8:          //handle this error code
   9:     else if (ex.ErrorCode == SomeOtherCode)
  10:         //handle the other error code
  11:     else
  12:       throw;
  13:  }

Note that we need to re-throw the exception in the ‘else’ condition to completely mirror the VB .NET catch blocks, as the exception would not have been caught at all if it didn’t meet one of the error code conditions.

Divide By Zero Errors

The last issue I want to discuss in this post was by far the strangest and least expected of all of the issues that we encountered while reviewing and testing the converted code.

Consider the following snippet of VB .NET code:

   1:  Dim dividend As Integer = 1
   2:  Dim divisor As Integer = 0
   3:  Dim quotient As Double = dividend / divisor
   4:  Console.WriteLine(quotient)

This code will print ‘Infinity’ to the console. Now consider the following equivalent C# code:

   1:  int dividend = 1;
   2:  int divisor = 0;
   3:  double quotient = dividend/divisor;
   4:  Console.WriteLine(quotient);

This code will throw a System.DivideByZeroException. The reason this happens is because of the difference in the way that VB .NET and C# interpret the “/” mathematical operator. In C# the “/” operator performs division that is consistent with the types of the dividend and divisor. In the C# snippet above the dividend and divisor are both typed as integers so the “/” operator is performing integer division and therefore throwing an exception. In VB .NET on the other hand the “/” operator always does division that will return the full quotient including any remainder value in the fractional portion (see When the division operation returns a floating point number it has the flexibility to indicate that the value approaches infinity (even if that’s not technically what the result of that division is).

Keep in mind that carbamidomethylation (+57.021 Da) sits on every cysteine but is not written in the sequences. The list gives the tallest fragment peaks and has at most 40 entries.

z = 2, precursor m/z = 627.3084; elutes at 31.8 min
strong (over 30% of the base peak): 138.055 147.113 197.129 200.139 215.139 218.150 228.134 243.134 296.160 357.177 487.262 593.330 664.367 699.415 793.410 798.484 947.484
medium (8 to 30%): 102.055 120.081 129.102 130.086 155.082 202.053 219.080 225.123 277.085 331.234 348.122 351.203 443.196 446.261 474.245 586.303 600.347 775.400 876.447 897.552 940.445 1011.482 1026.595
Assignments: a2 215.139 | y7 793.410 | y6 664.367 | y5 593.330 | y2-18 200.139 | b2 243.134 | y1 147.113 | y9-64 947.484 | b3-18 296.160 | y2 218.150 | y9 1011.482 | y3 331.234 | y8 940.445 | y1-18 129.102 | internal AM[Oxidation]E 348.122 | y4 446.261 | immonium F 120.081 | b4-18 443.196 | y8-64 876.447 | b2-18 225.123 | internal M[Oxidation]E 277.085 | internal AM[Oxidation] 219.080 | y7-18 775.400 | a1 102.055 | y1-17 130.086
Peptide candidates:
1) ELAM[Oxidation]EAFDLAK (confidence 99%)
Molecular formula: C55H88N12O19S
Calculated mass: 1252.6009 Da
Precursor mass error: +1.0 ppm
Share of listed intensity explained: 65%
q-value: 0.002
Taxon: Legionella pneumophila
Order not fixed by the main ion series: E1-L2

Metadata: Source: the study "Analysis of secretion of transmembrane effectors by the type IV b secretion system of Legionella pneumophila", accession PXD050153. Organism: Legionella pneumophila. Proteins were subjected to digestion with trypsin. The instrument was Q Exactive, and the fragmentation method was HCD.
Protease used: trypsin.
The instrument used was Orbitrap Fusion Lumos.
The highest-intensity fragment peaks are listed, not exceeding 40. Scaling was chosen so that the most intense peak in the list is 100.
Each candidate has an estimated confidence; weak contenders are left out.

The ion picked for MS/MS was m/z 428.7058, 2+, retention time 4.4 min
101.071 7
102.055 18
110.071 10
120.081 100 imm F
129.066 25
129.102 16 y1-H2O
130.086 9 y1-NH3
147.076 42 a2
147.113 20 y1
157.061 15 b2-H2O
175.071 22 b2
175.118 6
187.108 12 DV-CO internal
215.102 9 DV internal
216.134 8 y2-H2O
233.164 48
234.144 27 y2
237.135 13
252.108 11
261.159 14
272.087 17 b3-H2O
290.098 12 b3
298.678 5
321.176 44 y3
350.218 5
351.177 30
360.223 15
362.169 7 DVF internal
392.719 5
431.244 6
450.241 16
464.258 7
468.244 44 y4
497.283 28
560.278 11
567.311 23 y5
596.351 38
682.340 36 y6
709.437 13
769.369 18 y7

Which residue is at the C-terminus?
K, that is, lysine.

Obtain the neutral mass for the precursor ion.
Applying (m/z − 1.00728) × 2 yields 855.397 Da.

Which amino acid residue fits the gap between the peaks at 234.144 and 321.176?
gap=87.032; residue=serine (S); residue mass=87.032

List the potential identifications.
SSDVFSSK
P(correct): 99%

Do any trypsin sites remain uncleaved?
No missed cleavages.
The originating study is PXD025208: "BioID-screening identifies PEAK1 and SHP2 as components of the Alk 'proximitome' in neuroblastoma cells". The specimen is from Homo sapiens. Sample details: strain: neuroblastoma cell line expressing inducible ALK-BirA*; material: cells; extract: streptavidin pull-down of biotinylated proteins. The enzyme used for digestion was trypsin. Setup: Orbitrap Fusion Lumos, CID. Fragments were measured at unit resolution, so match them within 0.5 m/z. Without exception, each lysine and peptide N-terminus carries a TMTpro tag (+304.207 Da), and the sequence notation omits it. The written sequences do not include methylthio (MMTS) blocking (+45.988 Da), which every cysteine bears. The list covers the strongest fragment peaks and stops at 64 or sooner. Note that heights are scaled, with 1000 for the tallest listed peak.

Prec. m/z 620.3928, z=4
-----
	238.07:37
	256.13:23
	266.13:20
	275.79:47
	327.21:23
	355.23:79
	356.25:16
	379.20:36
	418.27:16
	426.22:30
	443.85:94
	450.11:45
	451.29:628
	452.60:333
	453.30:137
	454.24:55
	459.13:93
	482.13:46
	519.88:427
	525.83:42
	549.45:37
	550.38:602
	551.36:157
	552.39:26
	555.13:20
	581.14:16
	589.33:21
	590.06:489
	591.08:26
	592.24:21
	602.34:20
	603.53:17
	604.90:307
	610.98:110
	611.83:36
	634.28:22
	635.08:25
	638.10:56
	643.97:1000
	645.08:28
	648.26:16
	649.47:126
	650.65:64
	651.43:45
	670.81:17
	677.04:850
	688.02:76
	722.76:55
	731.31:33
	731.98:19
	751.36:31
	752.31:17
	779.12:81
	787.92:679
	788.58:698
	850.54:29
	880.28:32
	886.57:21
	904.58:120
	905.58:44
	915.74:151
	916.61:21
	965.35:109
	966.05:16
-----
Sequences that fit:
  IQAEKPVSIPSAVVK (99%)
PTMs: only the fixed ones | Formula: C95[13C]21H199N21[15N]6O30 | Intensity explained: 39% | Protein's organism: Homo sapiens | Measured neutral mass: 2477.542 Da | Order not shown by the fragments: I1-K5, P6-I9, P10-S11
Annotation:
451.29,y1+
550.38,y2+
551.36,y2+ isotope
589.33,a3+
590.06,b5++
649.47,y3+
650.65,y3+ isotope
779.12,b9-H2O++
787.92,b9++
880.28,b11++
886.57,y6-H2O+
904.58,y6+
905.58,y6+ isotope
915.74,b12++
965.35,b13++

To help deal with this VB .NET also exposes a “\” operator that will always return an integer result. If we were to re-write the VB .NET snippet above to use the the “\” operator for division instead it would also through a DivideByZeroException. Similarly if we were to tweak the C# code to type the dividend and/or divisor as a ‘double’ it would write ‘Infinity’ to the console. Note that the the ‘Infinity’ value is actually the PositiveInfinity constant exposed by the double data type.

If you’re interested there are a couple of questions on Stackoverflow and the Programmers Stack Exchange site that explore different behaviors for dividing by zero in programming languages:

Posted on Wednesday, December 19, 2012 9:42 PM | Back to top